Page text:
Chrome 9 Sandboxes Flash and Adds WebGL Support

Google Chrome 9 beta is now available and, unlike the previous two versions, it comes with a lot of new features.

The built-in Adobe Flash plugin is now sandboxed, just like Chrome extensions and tabs. “The sandbox adds an additional layer of protection to further guard against malicious pages that try to hijack your computer or steal private information from your hard drive. Based on this groundwork in the beta, we’ll be bringing the sandboxed Flash Player to Chrome for Mac and Linux in future releases as well,” explains Google. Right now, the sandboxed Flash plugin is only available if you use Windows.

Google Chrome 9 enables WebGL support by default. “WebGL is a new web technology that brings hardware-accelerated 3D graphics to the browser without installing additional software” and it can be used to create cool applications like Google Body Browser, Field, Aquarium and more.


Chrome doesn’t have many opt-in features. The latest feature that’s not enabled by default is Instant Search, an extension of Google Instant that previews search results as you type and lets navigate to your favorite pages with only a few keystrokes. It might be useful to go to Gmail by just typing “m” in the address bar, but this feature could also be annoying if you actually wanted to visit miniclip.com. “The Instant feature can help you search and browse faster on the web by showing search results and webpages in the browser window as you type in the address bar, even before you press Enter. If you don’t see the results you want, just keep typing and the results dynamically update,” informs Google.

To enable Chrome Instant, go to Options > Basic and check “Enable Instant for faster searching and browsing”.


Chrome Instant is not just annoying, it’s also buggy. For example, Chrome’s suggestions sometimes cover Google’s first results.


Another new feature is the integration with Google Cloud Print, but there are no web apps or mobile applications that support this technology.

If you want to hide the button added by a Chrome extension, you can do it by right-clicking on the button and selecting “Hide button”. When you change your mind, go to Tools > Extensions and click on “Show button” next to the corresponding extension.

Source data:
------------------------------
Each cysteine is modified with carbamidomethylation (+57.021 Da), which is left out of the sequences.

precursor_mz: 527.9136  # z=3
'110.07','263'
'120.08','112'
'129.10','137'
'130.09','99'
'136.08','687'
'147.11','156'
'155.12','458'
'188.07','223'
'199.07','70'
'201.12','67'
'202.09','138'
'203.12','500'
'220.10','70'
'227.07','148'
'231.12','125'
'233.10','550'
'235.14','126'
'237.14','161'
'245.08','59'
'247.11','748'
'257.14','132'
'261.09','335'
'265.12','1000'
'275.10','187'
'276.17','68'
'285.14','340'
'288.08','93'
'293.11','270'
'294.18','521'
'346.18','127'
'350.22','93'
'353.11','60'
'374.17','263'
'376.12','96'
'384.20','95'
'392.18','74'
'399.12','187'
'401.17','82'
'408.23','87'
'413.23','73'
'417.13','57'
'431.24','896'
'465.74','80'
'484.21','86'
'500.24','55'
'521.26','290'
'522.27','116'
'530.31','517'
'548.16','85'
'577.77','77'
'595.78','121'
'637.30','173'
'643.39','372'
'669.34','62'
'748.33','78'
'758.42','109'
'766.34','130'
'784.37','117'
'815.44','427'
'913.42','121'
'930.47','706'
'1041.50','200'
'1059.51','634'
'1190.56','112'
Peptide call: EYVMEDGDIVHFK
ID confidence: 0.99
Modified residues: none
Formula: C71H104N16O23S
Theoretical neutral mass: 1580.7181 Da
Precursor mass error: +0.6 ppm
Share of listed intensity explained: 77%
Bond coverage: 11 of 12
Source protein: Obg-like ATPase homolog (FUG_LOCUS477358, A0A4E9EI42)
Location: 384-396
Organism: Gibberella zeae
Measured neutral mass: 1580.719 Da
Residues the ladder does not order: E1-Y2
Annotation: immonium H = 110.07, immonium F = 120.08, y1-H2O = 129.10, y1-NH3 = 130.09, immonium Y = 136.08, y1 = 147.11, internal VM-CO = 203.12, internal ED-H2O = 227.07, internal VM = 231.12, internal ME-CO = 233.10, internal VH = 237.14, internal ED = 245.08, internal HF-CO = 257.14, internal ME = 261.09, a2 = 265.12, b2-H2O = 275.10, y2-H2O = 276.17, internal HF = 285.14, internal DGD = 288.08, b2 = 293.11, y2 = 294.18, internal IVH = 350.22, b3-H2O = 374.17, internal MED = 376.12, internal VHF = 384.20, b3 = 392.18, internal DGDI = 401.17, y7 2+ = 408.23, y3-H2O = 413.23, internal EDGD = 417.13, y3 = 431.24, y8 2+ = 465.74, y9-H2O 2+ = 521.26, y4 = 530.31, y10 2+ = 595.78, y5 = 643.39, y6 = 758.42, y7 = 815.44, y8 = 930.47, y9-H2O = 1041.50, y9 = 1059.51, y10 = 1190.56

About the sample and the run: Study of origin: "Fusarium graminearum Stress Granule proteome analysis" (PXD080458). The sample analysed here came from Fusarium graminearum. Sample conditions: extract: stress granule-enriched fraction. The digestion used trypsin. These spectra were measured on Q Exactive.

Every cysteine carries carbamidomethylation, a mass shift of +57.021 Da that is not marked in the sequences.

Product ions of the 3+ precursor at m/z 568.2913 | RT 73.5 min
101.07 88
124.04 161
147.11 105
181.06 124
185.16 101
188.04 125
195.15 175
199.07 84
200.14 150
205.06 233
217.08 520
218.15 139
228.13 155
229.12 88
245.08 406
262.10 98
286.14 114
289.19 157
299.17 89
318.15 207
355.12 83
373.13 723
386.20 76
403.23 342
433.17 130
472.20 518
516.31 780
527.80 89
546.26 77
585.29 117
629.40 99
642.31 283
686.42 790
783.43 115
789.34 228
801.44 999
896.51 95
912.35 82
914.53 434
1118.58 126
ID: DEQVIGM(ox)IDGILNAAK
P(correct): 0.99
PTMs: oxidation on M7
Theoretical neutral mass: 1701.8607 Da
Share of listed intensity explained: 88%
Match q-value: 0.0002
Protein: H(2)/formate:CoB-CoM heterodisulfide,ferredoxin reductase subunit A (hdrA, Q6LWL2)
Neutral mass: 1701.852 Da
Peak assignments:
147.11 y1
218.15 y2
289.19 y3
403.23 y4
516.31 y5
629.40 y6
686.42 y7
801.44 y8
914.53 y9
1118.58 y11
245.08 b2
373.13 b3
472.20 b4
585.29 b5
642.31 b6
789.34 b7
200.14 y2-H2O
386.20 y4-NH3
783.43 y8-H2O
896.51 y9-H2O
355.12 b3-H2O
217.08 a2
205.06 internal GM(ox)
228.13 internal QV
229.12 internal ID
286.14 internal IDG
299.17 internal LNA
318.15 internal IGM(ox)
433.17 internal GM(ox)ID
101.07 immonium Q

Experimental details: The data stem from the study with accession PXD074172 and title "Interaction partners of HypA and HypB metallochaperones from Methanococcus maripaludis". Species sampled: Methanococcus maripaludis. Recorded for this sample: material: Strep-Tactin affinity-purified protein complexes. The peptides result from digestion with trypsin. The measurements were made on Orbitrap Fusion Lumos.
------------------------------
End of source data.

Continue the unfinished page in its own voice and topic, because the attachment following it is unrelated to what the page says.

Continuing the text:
You can now create desktop shortcuts to your favorite web apps from the new tab page and open web apps in a new window.

To install Chrome 9 beta, visit this page. If you use Chrome 8 beta, open the About dialog to manually update.

Change Default Zoom Level in Google Chrome

Google Chrome 9 lets you change the default zoom level for all pages, but this feature is more difficult to find because it’s only available in the tab-based settings page. Here’s how to change the zoom level:

1. Make sure that you use Google Chrome 9 (beta, dev), Google Chrome 10 (Canary) or a recent Chromium build. For example, you could type about: in the address bar.
2. Type about:flags in the address bar.
3. Click “Enable” next to Tabbed Settings and then click the “Restart” button at the bottom of the page. This will restart the browser.
4. Click the wrench menu and select Options.
5. Select Under the hood and pick a value from the “Page zoom” drop-down.


If you don’t like Chrome’s tabbed settings interface, you can go back to the standard settings dialog by disabling Tabbed Settings from about:flags. You won’t lose the default zoom level, but you’ll have to switch to the tabbed interface if you want to change it.

Bonus tip: Another option you can change from the tabbed settings interface is minimum font size (Under the hood > Web Content > Customize fonts > Minimum font size).

{ Thanks, Sterling. }